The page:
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'We don't live for ourselves': Motherhood helped Cheryl Wee fight eating disorders

CNA Luxury’s December digital cover star and Jean Yip scion opens up about how her family and husband got her to see her truth – by looking beyond herself.

'We don't live for ourselves': Motherhood helped Cheryl Wee fight eating disorders

Cheryl Wee and Roy Fong are partners romantically and professionally. (Photo: Aik Chen)

Having majored in psychology in university, it wasn’t difficult for Cheryl Wee to recognise the symptoms of body dysmorphia disorder (BDD) and bulimia.

What was challenging, however, was accepting that these mental health disorders were her own struggles.

CNA Luxury’s December digital cover star and mother-of-two Cheryl Wee flaunts a hot new look in our snazzy little short film Control.

“At the back of my head, I knew I had this problem,” the starlet–turned-entrepreneur told CNA Luxury. “But I couldn't really accept that.”

Wee, then the newly-minted lead actress of the 2013 Channel 5 drama series Mata Mata, was alternating between starving herself for days and bingeing on cake. She avoided looking at herself in the mirror because it made her feel uncomfortable.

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“I was telling myself that I just wanted to be healthy, or that I wanted to kick-start a healthy diet. I had all these cheat days and all these fad diets that I thought I should be following,” she said. “And that it’s all part of my work that I should be looking a certain way."

“I just didn’t want to admit it to myself,” she said. But that was before she took control of who Cheryl Wee was.


FINDING LOGIC IN A FOG

Being the picture-perfect scion of Jean Yip Group founders Jean Yip and Mervin Wee probably did not help. Jean Yip, which started in 1982 as a hairdressing salon in Katong, has grown to become a dominant player in the slimming and beauty industry, boasting outlets across Southeast Asia and in China.

“I was crying when I would eat a normal 'human' portion – and the fact that I was crying was not normal."

Wee's husband Roy Fong – her boyfriend at the time – and father would “try and talk some sense” to her.

On Cheryl: Knitted tank top and fitting skirt with ruching and lace hem, by Tom Ford. Ear cuff, by A.P.M Monaco. Serpenti necklace in yellow gold, by Bulgari. Assorted leather bracelets, by Hermes. On Roy: Tuxedo jacket, tailored trousers, silk-satin cummerbund and satin bow tie, by Tom Ford. Tailored cotton shirt, by Paul Smith. (Photo: Aik Chen)

“They told me to try and focus not so much on my 'inner' struggles but more on the ‘outside’. I remember Roy saying that it’s important to not place so much focus on myself and instead focus on other people,” she explained.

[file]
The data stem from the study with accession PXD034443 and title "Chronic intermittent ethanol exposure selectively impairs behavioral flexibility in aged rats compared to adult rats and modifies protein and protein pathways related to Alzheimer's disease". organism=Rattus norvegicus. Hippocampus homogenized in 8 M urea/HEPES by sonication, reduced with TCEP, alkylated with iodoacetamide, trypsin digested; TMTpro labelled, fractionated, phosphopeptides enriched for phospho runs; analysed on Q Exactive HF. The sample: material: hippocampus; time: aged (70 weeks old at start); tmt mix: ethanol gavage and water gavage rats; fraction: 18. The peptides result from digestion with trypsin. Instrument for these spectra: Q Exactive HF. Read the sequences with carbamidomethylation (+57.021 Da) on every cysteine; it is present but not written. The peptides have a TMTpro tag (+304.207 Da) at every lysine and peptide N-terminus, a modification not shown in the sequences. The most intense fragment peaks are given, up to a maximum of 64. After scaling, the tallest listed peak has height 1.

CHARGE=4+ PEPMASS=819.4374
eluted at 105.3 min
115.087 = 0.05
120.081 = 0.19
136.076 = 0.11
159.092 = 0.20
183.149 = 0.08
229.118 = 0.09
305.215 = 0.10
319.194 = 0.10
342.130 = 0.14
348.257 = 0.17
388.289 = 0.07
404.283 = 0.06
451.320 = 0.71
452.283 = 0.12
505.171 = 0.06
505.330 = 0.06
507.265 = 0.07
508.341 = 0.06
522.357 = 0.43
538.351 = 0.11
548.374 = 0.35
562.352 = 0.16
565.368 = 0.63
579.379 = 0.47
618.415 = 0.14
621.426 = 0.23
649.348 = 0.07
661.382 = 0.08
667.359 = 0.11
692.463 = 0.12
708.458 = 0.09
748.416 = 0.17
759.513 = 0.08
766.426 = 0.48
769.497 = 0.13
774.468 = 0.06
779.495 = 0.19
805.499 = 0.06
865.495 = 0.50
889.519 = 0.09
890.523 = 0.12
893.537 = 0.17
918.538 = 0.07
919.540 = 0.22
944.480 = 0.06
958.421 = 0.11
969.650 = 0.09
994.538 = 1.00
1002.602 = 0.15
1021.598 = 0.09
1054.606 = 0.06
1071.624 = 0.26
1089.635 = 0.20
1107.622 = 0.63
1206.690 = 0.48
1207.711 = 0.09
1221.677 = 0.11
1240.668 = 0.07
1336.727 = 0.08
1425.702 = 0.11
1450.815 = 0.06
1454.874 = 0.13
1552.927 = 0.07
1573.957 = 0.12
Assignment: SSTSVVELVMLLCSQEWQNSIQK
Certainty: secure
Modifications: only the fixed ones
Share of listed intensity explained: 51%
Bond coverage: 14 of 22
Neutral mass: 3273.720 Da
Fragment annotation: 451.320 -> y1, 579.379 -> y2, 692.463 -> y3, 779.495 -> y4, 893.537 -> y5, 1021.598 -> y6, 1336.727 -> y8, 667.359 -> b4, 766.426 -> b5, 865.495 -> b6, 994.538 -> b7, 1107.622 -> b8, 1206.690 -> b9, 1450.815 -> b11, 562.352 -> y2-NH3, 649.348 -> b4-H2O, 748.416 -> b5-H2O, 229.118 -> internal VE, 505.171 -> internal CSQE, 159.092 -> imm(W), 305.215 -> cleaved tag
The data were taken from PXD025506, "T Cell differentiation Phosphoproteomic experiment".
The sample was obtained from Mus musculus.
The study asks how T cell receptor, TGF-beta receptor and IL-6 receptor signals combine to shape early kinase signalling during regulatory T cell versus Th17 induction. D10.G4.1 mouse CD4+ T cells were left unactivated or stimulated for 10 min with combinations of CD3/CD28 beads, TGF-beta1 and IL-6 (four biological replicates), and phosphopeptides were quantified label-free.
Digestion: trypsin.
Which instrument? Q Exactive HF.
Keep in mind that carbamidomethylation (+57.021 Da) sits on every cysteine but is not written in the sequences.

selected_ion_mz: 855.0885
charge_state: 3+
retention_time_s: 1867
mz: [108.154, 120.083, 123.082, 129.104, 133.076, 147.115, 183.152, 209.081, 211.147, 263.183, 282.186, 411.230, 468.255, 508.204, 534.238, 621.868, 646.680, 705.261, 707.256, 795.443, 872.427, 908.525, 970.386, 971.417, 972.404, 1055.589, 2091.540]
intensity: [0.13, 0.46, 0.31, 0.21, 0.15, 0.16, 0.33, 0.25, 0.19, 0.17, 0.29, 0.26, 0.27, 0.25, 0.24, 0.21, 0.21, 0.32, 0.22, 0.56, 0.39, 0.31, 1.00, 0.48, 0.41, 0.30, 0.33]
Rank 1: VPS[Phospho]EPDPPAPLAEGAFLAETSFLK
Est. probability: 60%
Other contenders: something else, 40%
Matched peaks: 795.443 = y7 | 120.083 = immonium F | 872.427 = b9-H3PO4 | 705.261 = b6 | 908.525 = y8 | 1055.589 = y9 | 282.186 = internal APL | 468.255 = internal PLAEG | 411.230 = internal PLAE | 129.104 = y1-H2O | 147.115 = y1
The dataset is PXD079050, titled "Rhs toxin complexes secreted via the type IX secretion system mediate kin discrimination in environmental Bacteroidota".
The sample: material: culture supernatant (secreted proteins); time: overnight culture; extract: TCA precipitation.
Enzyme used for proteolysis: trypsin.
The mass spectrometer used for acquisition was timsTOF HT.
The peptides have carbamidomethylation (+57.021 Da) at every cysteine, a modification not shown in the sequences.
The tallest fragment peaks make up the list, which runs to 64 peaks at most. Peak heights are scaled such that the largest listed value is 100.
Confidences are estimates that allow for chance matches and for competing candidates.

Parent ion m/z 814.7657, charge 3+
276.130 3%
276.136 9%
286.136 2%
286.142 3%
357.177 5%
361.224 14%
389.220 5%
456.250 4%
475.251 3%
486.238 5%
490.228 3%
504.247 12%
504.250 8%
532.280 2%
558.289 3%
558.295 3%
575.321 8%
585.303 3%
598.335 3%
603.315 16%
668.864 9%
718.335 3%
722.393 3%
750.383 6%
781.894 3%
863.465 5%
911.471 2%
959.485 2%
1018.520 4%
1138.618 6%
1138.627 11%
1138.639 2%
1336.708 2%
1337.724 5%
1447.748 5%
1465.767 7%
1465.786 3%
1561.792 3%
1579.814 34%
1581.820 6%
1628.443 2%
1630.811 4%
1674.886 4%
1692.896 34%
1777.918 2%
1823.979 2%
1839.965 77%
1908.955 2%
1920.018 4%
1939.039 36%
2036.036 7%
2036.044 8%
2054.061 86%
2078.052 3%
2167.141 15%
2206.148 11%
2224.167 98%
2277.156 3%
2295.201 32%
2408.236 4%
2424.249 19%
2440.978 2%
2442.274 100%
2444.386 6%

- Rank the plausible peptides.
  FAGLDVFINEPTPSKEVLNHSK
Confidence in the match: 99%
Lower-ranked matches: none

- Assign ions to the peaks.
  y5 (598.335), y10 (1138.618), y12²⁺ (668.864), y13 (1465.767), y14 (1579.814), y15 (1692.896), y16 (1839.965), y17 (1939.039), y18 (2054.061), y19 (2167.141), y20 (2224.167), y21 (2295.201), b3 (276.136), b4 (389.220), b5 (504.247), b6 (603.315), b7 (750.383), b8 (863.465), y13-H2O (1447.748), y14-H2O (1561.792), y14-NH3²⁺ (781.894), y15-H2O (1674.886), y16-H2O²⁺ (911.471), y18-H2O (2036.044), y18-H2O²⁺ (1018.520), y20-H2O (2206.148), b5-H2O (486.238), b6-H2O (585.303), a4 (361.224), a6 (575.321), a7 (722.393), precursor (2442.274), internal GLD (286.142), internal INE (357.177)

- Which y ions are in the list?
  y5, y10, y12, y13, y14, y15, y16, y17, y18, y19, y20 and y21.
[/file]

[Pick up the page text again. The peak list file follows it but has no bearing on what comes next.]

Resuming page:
“I felt that these problems I had, like the BDD, were also because I was a bit self-absorbed about the way I looked, and how people looked at me. So, by transferring my energy to helping other people, I think that really helped.”

“I was crying when I would eat a normal 'human' portion – and the fact that I was crying was not normal."

She also sought the help of a psychologist and a psychiatrist whom she used to intern for. They encouraged her to keep a food diary to keep track of what she ate and the portion sizes, which, according to Wee, “made things very logical”.

The four-year vicious cycle was eventually broken when she became pregnant with her first child in 2017.


“I think the biggest breakthrough for me was when I was pregnant,” said Wee. “I was no longer eating – or not eating – for myself. I now had another life inside of me and I had to eat proper food.”

Today, the proud mother of 18-month-old Marc and three-month-old Emma fully embraces her curves.

Sequinned gown, by Stella McCartney. Elsa Peretti Bone cuff in yellow gold, by Tiffany & Co. Ear cuff, by A.P.M Monaco. Assorted diamond rings, by Bulgari. (Photo: Aik Chen)

YOU CAN'T CARE WHAT PEOPLE THINK

Having struggled with these debilitating body image issues, Wee founded Cheryl W Wellness and Weight Management, a chain that aims to help others “be aware and conscious about healthy living instead of being obsessed with weight loss”.

Her notable shift from ingenue to businesswoman was acknowledged when she bagged the Pulsar award at the 2018 Women Entrepreneur Awards, which celebrates the entrepreneurial spirit of women.

“I wasn't born into a successful, really well-to-do family. I saw how hard it was for my parents to achieve what they have and become who they are today.”